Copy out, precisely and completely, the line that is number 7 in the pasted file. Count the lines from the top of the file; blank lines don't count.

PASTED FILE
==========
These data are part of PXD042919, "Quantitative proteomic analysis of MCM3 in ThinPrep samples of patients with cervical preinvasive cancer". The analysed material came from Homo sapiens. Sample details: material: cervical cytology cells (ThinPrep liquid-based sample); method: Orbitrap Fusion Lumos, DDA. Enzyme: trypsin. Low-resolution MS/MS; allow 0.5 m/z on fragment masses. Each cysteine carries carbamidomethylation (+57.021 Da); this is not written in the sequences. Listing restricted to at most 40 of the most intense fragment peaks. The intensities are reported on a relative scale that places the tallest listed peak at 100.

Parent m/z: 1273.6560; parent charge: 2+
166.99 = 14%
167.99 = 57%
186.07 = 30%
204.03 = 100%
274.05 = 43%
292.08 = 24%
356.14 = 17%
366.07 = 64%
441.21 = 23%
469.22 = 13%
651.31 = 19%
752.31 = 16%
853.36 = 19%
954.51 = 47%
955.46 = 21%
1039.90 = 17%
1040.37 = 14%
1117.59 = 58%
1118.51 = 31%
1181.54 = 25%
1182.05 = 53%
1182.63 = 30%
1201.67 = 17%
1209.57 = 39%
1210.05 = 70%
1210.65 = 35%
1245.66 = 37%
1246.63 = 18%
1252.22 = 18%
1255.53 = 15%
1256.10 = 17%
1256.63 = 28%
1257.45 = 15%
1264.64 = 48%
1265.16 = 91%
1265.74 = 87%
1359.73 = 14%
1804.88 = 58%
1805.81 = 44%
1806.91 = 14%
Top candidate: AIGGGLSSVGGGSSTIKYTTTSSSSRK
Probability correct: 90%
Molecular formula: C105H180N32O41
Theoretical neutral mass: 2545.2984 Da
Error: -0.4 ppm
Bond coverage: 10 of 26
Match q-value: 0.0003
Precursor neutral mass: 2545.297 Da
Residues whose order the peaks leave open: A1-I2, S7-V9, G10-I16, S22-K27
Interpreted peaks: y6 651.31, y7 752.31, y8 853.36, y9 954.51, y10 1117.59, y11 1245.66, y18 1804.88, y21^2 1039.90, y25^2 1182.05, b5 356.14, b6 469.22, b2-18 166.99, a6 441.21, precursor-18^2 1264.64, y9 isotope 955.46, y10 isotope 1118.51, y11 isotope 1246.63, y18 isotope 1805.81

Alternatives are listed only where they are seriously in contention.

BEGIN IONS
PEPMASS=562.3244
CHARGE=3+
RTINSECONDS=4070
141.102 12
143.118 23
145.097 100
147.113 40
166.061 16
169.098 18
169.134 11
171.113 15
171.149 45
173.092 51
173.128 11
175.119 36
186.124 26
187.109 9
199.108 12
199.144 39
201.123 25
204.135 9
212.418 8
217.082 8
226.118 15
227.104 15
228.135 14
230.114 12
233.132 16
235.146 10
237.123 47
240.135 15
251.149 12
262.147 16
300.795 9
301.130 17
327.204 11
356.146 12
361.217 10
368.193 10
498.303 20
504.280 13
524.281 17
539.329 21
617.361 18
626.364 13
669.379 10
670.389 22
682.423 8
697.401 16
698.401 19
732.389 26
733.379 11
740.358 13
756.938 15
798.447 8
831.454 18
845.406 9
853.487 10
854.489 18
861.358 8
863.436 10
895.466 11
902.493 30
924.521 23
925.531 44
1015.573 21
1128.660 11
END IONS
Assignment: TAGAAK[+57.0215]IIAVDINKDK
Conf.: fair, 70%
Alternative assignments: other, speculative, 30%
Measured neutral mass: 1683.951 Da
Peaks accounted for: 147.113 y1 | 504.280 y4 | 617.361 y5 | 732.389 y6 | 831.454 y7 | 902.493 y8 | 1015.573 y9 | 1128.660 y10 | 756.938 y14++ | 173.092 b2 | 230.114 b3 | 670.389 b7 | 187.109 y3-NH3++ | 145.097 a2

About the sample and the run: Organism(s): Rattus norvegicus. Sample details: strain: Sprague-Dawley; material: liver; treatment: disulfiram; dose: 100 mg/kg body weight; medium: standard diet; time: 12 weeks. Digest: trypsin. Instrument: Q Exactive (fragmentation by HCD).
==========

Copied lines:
274.05 = 43%